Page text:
Clay Anderson

The only Iowa State University graduate to walk in space is joining millions in mourning the death of the original moonwalker. Clay Anderson says Neil Armstrong’s passing is “a huge loss for NASA and a huge loss for our country.”

Armstrong died Saturday at age 82 in Ohio where he was recovering from heart surgery.

Anderson was a rookie in the space program when he first met Armstrong. He recalled Armstrong speaking to his astronaut class about the future of space exploration.

“We can revel in his legacy and all of the things he accomplished,” Anderson says. “He was one of the good guys. He did it with honor, he did it with class, he did it with humbleness, but he did it better than anybody and the fact he was the first human being to set foot on another celestial body is pretty awesome and we’re very proud of him.” Armstrong commanded the Apollo 11 mission which landed on the moon on July 20th of 1969 and he became the first man to set foot on the moon. Anderson says 43 years since that time and Americans have to keep the dream of continued space exploration alive.

“Many kids will say, ‘Did you walk on the moon?’ and it’s sad to have to point out to them that no one’s walked on the moon since 1972,” Anderson says. “The fact it’s been 40-some years is very tragic. I think we should go back to the moon. We are beginning the journey. It just takes big steps and long amounts of time and lots of money and that’s what makes it difficult.”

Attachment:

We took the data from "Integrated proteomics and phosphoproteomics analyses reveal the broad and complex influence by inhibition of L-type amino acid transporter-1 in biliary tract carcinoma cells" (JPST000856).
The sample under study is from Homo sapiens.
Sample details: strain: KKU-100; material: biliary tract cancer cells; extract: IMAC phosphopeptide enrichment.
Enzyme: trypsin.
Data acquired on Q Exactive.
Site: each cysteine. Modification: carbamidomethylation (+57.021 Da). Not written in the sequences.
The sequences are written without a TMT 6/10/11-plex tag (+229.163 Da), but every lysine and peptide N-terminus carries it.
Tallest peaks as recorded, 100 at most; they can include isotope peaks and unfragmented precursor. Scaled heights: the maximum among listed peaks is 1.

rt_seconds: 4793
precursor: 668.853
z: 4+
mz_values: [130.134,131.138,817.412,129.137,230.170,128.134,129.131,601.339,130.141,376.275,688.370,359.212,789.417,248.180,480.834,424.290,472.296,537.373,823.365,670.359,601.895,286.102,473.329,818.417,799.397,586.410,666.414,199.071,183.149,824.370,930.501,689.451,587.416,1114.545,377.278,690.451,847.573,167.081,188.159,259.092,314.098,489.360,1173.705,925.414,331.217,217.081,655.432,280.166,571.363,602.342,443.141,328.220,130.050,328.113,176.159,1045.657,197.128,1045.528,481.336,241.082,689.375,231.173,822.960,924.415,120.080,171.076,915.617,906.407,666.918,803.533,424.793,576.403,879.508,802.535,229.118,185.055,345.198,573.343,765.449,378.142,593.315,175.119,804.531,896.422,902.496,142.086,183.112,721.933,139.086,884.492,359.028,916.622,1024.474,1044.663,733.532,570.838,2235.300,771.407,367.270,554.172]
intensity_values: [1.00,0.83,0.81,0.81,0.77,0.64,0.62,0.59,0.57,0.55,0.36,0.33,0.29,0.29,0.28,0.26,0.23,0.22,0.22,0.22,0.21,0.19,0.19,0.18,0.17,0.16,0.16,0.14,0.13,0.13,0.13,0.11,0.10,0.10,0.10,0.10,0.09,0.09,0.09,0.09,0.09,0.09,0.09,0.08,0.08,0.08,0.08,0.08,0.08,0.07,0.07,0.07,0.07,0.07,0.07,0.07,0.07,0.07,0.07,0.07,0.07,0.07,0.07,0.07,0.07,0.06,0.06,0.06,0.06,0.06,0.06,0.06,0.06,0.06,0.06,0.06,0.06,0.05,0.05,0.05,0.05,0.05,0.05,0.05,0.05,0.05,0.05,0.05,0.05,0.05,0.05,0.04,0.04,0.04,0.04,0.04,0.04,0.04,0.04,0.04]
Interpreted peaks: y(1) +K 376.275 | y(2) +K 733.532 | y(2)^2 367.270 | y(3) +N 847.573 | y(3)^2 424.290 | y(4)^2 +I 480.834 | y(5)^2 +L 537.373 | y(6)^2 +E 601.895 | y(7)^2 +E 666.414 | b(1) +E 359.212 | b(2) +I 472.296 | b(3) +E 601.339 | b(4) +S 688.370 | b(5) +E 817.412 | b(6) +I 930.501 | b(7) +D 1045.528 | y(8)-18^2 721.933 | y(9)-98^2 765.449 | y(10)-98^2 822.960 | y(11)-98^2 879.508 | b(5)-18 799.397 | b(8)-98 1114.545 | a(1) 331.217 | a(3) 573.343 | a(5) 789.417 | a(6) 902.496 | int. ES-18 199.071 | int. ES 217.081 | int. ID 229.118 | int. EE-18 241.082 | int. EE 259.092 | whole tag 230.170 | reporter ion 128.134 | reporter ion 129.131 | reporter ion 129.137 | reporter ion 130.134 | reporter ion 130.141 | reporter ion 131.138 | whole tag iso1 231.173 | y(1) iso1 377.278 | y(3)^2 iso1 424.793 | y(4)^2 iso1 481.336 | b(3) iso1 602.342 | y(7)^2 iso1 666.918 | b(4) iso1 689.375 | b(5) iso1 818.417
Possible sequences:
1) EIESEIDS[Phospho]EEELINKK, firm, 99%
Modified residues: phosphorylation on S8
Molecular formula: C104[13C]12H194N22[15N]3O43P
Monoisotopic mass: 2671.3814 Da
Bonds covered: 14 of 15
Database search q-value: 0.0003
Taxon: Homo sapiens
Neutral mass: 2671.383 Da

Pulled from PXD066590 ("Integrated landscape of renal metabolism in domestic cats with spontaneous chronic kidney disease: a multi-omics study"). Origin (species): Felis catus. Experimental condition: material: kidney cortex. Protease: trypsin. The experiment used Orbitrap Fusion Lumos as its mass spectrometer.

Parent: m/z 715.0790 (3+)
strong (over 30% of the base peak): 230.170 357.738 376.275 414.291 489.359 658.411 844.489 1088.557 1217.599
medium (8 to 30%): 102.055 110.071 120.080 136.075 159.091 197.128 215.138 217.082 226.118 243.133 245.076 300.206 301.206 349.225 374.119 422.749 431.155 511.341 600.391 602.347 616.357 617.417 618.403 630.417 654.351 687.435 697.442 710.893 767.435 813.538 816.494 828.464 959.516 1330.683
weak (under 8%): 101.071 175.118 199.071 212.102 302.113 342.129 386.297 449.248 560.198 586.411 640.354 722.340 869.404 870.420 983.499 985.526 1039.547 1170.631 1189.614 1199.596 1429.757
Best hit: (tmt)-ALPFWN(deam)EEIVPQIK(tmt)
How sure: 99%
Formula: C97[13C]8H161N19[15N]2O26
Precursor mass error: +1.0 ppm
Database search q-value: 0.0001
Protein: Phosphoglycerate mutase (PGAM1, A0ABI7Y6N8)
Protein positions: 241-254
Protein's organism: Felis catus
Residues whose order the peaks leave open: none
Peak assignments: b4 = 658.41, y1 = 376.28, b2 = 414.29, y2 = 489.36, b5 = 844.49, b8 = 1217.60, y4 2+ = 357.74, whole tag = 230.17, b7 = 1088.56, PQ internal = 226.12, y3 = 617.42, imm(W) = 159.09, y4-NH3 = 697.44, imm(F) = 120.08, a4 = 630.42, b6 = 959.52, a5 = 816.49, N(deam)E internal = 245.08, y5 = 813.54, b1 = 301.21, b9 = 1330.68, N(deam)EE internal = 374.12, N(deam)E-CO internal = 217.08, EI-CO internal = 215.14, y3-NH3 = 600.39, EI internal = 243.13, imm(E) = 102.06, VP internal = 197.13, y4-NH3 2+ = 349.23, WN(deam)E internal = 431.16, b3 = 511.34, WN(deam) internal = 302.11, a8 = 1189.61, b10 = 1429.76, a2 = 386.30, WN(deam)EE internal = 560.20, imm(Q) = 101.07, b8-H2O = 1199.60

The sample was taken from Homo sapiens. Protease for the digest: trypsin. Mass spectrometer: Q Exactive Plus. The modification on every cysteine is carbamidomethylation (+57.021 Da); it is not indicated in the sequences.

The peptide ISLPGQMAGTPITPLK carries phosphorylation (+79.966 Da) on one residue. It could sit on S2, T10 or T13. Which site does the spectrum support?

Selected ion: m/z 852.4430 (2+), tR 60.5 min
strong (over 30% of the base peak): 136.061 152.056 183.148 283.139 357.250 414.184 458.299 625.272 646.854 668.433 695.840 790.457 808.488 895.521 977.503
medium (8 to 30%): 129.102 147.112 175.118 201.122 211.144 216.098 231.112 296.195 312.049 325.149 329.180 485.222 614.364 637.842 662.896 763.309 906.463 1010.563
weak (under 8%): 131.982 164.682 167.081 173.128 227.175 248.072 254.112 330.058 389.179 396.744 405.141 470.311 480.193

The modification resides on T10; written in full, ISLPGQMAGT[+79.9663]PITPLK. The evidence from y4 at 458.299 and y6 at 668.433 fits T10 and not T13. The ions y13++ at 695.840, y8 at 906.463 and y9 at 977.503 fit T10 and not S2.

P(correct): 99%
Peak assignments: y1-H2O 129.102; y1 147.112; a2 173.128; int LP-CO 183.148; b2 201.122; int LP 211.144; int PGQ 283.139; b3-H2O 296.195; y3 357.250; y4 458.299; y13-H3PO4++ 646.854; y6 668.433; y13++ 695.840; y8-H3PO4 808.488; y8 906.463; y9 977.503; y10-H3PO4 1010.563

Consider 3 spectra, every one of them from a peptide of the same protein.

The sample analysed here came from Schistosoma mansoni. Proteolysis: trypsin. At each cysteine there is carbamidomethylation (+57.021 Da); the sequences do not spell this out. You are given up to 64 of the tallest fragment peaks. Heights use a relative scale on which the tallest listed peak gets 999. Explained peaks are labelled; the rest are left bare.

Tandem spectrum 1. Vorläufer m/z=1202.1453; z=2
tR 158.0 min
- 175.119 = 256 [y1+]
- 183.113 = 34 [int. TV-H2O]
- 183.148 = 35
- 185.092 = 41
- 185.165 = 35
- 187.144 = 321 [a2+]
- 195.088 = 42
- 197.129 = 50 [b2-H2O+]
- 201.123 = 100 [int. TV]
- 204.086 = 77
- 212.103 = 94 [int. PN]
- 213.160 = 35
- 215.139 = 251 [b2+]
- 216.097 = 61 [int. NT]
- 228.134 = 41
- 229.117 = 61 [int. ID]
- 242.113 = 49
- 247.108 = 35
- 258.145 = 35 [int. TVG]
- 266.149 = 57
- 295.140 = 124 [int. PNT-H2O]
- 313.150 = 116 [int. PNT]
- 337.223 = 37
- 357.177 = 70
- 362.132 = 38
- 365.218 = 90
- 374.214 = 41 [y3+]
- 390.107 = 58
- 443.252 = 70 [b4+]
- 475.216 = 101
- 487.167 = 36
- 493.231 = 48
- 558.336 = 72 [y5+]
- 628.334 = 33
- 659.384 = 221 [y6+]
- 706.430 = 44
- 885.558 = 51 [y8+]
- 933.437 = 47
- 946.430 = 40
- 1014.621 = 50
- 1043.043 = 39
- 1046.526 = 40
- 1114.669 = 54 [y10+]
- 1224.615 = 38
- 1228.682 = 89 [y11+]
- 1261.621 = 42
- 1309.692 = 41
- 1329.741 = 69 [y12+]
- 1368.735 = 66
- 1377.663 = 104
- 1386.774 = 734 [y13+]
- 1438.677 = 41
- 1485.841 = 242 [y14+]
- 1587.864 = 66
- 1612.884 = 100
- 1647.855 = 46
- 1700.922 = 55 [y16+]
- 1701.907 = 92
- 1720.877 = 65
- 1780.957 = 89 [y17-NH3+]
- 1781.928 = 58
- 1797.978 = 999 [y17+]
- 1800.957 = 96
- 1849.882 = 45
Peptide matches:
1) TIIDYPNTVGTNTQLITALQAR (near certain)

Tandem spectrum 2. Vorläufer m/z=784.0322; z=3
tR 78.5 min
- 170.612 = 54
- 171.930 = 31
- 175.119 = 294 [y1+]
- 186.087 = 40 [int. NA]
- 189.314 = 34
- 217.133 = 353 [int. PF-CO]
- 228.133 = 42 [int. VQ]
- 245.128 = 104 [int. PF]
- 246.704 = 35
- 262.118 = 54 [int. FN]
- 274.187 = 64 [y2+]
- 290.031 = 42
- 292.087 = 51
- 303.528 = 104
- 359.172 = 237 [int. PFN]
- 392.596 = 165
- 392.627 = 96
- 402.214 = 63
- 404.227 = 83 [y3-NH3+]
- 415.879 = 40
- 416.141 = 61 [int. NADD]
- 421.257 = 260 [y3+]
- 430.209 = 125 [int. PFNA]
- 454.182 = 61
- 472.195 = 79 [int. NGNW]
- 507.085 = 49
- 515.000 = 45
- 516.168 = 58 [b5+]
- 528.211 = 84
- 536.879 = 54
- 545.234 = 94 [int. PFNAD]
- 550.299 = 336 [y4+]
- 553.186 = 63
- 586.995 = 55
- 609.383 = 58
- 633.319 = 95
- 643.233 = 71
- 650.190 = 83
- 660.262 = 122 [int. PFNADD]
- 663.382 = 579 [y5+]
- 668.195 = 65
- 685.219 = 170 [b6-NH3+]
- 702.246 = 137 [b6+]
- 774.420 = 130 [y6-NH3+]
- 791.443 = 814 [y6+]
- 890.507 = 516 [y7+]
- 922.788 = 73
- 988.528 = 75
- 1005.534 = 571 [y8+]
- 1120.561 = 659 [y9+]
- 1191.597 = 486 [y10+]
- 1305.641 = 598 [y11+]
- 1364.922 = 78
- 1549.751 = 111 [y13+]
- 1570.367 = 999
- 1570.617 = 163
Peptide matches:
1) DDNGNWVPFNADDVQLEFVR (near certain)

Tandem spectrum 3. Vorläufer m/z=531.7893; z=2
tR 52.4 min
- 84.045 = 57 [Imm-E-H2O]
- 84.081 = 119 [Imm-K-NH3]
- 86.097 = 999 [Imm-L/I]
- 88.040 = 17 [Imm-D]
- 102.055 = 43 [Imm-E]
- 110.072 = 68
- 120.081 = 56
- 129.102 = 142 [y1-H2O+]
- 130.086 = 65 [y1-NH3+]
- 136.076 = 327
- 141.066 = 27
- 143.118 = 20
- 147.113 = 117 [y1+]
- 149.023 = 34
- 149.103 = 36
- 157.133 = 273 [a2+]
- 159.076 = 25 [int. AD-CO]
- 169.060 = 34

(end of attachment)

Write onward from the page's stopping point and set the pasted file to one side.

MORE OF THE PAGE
Anderson says those at NASA, and millions of fans, are excited about exploring Mars through the robotic mission of the new rover called Curiosity. “It’s passed all of its initial tests and it’s going to actually begin doing some data gathering and the things it was sent there to do,” Anderson says.

“It’s always good to have an autonomous capability prior to trying to send humans somewhere because we can learn a lot from what Curiosity discovers and then help to change or alter our plans to make it more safe for when humans go there.” He hopes humans -do- go to Mars “someday, sooner rather than later.”

Anderson flew on two space shuttle missions, he spent more than 160 days in orbit aboard the International Space Station and he participated in six space walks. Anderson is an Ashland, Nebraska, native and earned his master of science degree in Aerospace Engineering at Iowa State University in 1983.